The tea producer sector stakeholders recently discussed the current tea market situation at a meeting convened by the Ex-Co of the Tea Exporters’ Association (TEA).
TEA Chairman Rohan Fernando expressed that both producers and exporters are in the same situation due to the current tea market crisis and emphasised the need for all to come together. He stated that the tea industry has experienced similar difficulties in the past too but the current situation is different as it is confined to the main export markets.
The committee discussed a possible oversupply situation of orthodox tea in the global market due to the current low demand from Russia and Middle East. Sri Lanka tea exports in the first nine months of 2015 have dropped by 15 million kilogrammes compared to last year but the production shortage was only one million kilogrammes. The tea export revenue loss during the same period has been Rs.24 billion. On the other hand, the Kenyan tea production has dropped by 50 million kilogrammes and Indian tea production declined by 10 million kilogrammes during the first nine months of 2015, creating a shortage of CTC tea in the world market.
Members were in agreement of the need for improvement of tea quality as a measure for price improvement. It was stated that good quality teas attract relatively better. They also agreed that it is easy to sell tea when the prices are on upward movement but under the current situation foreign buyers are reluctant to place orders in anticipation of further price drops, as they maintain adequate stocks.
Strengthening the tea auction process for better price realization was discussed. Sri Lanka Private Tea Factory Owners’ Association (SLTFOA) Chairman Anil Perera stated that it is difficult to eliminate the packing of small lots as there are many small factories that cannot manufacture large volumes of tea. He further stated that factories do try to produce different types of tea grades at the request of exporters, another reason for increase in lot numbers. TEA Chairman stressed the point that factories should produce only according to CTTA tea grade nomenclature and deviating from this practice could affect them badly when the prices are on downward trend.
TEA Chairman explained the rigorous process exporters have to go through to put a brand on the shelf in a foreign country due to strict food safety regulations imposed by the importing countries.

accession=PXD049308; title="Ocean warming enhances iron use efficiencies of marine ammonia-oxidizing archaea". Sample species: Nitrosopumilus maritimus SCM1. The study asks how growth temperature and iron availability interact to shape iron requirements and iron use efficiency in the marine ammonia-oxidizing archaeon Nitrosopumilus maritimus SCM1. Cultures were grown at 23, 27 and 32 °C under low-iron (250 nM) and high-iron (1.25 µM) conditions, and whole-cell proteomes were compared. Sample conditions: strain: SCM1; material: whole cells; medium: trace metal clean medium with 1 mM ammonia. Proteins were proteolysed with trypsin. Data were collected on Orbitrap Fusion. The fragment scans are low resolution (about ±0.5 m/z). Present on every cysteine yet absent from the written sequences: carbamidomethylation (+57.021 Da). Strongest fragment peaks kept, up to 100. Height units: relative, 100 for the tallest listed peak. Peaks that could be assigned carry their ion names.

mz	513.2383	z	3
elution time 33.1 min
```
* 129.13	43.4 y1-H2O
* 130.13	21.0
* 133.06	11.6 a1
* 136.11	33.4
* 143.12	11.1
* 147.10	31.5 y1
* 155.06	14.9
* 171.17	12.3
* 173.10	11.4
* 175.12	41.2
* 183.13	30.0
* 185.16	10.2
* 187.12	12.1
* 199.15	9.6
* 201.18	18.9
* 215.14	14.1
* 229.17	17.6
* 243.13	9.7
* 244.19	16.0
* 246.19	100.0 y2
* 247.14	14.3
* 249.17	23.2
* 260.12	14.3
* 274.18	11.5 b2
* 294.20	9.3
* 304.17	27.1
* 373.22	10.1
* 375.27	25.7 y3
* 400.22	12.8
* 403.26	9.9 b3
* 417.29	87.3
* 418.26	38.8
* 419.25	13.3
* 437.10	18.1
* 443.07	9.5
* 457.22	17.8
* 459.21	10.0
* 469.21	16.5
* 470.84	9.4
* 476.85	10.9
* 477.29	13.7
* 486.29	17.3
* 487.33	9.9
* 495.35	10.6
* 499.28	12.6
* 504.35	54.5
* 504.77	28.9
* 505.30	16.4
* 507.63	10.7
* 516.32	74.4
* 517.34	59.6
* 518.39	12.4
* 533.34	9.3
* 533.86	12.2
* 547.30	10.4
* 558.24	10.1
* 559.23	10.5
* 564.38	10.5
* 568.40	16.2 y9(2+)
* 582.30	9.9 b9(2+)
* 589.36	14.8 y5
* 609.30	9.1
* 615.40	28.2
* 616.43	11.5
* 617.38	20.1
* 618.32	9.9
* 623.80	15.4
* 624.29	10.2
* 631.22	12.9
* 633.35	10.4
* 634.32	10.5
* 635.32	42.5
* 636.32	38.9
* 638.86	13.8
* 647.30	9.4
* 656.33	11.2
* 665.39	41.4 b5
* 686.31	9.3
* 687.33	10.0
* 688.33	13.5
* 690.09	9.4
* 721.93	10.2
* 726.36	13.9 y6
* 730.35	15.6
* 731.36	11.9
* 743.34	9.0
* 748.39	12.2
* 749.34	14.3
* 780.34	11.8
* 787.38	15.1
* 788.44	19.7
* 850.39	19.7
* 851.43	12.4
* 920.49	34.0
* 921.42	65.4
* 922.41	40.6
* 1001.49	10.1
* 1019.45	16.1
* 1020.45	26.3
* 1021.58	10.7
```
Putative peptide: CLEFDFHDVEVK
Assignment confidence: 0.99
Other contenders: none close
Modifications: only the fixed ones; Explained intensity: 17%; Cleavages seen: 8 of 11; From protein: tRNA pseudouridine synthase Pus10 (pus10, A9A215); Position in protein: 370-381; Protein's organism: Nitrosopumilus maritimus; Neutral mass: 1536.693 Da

It was observed that the availability of large number of tea manufacturing factories in the country more than the required level is a main factor for manufacture of low quality tea in Sri Lanka. With an annual tea production of around 340 million kilogrammes, the country has 714 factories. In Sri Lanka, the installed factory capacity far exceeds the available green leaf. The ad hoc policies of the government have also resulted in the large number of tea factories be far in excess of the requirement. Due to this the factories compete for the limited availability and absorb low quality green leaf resulting in poor quality in the final product. The three Associations urge the government not to issue any new permits for establishment of tea manufacturing factories at least for the next three years and also the SLTB to control the expansion of capacities of existing factories.
The government’s decision to withdraw the Rs.80 subsidy for green leaf suppliers was welcomed as they believed the scheme was politically motivated and led to some malpractices and discouraged the producers of good tea.
PA Chairman Roshan Rajadurai said that the government’s assistance is needed to strike a deal with trade unions on the wage issue based on productivity. Rajadurai also said that government has banned Glyphosate, an herbicide which is essential for the tea industry without introducing any alternate products, resulting having to use labour for weeding, further increasing the cost of production and other problems like soil erosion.
A TEA member pointed out that international blends can be done about US $ 2 per kilogramme cheaper than Sri Lanka tea. It was also stated since 95 percent of Sri Lankan tea is meant for exports, the producers should look at the cost of production from foreign buyers point view and not from local perspective. Sri Lankan producers should also look at COP of other tea producing countries as it has to compete with them. There is no short-term solution for cost reduction models and hence RPCs to convince the workers to agree to a model for improving productivity and sharing revenue it was stated.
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